UPDATE Sunday 7:25 p.m.: The operation to secure One57’s breakaway boom has been completed, and all streets are being opened except for two lanes on the north side of West 57th Street, the New York City Department of Buildings announced Sunday evening.

UPDATE Saturday 11:50 p.m.: Cue the hallelujahs — the broken One57 crane has been secured, although the streets in the area remain closed. The snapped boom has been rotated to face the building, so that it is no longer hanging precariously above West 57th Street.

The New York City Department of Buildings’ official account tweeted Saturday 7:19 p.m., “We’re working to secure the boom of the #Sandy tower #crane @ One57 & hope to open all buildings/streets by Monday. Thanks for the support.”

Original story: Looks like One57’s infamous dangling crane won’t be hanging around for long.

A Manhattan high-rise’s construction team has presented the city with a plane to secure the crumpled boom over West 57th Street, which forced the evacuation of nearby buildings when the crane buckled amid fierce Sandy gusts Monday afternoon.

Under the proposal, a worker will rotate the entire crane using a small hand crank until the broken boom is facing the building, the Wall Street Journal reported.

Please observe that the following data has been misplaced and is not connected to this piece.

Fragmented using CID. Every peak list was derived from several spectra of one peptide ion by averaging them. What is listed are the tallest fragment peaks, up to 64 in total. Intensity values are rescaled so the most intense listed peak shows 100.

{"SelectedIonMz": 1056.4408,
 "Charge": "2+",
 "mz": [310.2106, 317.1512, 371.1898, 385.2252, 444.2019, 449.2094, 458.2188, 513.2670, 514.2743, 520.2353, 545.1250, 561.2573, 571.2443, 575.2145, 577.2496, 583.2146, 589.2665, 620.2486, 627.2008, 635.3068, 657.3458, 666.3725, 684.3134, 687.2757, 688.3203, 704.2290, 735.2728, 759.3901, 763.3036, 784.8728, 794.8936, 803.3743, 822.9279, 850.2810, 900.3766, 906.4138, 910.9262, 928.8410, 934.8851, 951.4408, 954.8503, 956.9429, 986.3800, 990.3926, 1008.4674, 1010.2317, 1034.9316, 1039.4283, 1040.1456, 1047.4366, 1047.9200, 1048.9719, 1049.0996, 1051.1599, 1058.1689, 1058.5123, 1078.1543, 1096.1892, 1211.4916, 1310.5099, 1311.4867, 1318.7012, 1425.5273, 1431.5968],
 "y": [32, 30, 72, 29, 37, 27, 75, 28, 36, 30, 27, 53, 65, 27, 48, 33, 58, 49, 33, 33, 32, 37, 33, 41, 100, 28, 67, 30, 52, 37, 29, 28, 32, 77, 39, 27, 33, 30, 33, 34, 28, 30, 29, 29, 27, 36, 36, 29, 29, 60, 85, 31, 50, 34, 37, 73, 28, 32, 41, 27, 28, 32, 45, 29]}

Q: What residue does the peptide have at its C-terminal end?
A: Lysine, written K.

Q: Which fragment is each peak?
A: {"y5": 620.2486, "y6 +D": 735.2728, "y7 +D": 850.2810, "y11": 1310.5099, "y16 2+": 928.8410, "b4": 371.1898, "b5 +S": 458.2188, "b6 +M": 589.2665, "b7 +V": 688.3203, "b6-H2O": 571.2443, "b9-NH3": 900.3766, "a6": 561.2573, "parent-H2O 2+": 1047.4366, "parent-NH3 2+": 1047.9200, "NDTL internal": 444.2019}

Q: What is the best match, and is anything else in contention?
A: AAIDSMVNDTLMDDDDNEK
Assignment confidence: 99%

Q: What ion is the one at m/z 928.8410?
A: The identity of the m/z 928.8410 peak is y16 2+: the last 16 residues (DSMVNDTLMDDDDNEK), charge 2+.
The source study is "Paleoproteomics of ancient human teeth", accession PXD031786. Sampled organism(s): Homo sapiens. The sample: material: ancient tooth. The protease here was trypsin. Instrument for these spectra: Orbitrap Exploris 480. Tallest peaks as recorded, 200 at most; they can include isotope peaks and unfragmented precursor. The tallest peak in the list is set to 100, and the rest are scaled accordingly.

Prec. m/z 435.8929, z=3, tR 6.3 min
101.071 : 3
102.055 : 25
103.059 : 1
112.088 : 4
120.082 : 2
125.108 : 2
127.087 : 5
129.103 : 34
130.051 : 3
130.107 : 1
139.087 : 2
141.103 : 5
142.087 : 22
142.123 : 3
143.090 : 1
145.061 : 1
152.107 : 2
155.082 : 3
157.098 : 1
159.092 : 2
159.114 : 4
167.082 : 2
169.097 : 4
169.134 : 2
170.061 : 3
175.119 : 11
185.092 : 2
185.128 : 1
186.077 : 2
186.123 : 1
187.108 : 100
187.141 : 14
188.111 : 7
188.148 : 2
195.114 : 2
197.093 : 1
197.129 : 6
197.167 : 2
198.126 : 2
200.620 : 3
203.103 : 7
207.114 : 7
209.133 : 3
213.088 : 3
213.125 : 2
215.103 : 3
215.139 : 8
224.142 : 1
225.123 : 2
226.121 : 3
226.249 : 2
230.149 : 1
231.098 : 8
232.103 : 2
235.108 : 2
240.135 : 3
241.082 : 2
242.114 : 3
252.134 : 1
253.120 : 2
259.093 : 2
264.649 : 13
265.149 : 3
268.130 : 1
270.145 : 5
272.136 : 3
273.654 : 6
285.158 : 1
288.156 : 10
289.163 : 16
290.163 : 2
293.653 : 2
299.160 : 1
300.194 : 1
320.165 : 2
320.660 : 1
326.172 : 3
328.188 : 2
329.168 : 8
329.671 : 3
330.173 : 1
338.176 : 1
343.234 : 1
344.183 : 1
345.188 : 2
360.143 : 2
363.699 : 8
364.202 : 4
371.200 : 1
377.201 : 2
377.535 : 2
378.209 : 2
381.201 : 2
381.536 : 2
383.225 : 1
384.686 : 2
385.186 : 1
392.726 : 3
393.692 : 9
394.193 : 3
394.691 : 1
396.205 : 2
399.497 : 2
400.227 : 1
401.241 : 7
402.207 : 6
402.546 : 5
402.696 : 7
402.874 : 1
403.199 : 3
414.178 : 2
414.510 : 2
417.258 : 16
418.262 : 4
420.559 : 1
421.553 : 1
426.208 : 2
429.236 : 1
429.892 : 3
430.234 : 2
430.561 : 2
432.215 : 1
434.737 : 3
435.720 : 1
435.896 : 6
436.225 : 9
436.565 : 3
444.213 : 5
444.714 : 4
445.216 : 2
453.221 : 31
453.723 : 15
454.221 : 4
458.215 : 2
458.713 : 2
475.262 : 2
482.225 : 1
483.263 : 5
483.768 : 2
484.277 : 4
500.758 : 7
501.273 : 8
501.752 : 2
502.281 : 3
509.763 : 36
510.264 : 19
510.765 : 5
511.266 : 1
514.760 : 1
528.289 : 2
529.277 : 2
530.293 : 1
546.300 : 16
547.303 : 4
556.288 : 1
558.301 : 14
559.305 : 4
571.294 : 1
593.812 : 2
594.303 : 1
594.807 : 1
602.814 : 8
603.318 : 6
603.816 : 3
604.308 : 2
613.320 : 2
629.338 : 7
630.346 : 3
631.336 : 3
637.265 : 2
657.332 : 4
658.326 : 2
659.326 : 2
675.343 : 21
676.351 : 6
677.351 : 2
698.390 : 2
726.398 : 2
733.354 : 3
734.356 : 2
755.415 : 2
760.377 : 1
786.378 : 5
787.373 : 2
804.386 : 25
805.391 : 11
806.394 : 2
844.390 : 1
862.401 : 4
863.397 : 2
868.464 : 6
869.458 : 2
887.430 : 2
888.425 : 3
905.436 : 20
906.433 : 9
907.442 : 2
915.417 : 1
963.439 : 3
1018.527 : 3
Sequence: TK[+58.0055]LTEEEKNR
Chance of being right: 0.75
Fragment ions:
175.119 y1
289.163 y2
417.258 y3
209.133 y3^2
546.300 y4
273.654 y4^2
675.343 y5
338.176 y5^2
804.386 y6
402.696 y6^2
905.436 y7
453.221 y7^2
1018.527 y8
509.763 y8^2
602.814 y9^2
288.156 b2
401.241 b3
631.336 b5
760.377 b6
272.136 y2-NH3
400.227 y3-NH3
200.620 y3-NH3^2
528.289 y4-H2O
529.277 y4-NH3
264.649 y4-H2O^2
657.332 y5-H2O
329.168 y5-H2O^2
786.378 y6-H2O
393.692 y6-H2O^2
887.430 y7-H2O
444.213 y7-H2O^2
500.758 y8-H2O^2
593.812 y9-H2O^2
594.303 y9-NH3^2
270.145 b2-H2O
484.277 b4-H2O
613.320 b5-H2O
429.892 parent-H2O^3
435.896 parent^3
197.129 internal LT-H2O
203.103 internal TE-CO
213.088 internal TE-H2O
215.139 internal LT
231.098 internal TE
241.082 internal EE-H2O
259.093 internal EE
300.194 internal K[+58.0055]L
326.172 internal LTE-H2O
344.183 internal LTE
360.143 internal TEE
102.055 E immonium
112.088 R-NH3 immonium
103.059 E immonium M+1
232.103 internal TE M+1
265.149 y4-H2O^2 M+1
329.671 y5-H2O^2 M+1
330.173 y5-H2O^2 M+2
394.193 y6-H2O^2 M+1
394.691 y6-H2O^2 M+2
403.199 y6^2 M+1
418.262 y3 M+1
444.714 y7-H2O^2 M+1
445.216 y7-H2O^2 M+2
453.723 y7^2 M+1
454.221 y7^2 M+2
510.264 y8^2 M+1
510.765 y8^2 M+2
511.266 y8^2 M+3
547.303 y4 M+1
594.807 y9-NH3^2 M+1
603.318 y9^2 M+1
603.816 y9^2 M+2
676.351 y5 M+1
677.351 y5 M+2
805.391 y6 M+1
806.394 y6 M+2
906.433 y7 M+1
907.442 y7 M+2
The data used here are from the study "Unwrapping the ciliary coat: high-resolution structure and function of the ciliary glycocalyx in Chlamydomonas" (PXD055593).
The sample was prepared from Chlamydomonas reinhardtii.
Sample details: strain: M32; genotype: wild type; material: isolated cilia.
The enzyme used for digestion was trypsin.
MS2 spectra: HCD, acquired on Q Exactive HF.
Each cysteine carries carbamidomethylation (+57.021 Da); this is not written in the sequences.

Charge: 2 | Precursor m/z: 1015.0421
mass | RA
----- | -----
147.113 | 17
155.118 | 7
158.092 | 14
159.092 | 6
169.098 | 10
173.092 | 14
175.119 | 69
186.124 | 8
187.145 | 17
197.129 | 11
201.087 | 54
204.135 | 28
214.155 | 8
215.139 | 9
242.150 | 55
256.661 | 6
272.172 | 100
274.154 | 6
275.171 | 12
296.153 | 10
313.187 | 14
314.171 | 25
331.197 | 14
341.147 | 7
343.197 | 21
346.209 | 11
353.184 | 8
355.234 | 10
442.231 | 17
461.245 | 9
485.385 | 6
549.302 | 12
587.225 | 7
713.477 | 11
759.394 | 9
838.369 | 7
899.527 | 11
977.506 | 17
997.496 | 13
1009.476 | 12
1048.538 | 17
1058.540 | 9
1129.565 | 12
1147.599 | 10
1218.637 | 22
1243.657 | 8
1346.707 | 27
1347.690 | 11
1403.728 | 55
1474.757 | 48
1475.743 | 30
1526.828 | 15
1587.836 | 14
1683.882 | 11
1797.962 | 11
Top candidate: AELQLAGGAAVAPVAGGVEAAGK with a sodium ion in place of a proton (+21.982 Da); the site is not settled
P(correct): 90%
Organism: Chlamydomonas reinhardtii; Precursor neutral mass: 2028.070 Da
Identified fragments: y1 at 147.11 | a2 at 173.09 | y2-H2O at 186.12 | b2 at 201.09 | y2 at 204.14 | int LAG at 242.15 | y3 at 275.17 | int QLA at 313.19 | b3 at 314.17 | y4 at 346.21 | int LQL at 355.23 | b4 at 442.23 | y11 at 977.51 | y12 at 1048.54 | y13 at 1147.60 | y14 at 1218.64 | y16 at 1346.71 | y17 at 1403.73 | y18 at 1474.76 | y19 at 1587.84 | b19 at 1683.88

Then, crews would use cables to secure the boom to 10- to 12-foot steel arms near the top of the under-construction 90-story tower on 157 W. 57th St.

Next, a derrick, or lifting device, would be attached near the top of the 1,005-foot-tall building to lower the snapped boom to the ground. The damaged boom would be replaced with a functioning one so construction work could continue on the project.

The plan is under review by the city; the boom-securing efforts could begin as early as this weekend and be finished within 48 hours, the Wall Street Journal reported.

Police are still restricting the area, but rumors abound that area residents may be able to return to their homes Sunday evening.

At least one One57 neighbor is incensed about Extell Development’s storm bugaboo (boom-aboo?). Author Michael Gross was forced to leave his ninth-floor apartment and penned a scathing op-ed in the Daily Beast:

“According to news reports, Barnett has apologized but been otherwise less than forthcoming. I guess he’s too busy to care about mere middle-class mortals: he has a billionaires’ club to run! Lend Lease, which the New York Post quickly revealed to be a serial flouter of construction laws, has apologized, too, but shucked off blame on the city, saying it inspected the crane on Friday and certified that all was well then. Bloomberg, the great friend of developers and billionaires, has not said much, either, though he has informed us that the villain was God, not a lapse in foresight, common sense or safety by the folks who erected the now-flaccid boom of doom.”

Giving the unfortunate analogy another tug, Gross adds, “Drooping next to Extell’s huge erection, the crane looks like a bad omen. It’s Gary Barnett’s flaccid, dangling boom of doom.”

Oh, snap.

Here’s a comparison of the crane, before/after the boom was rotated:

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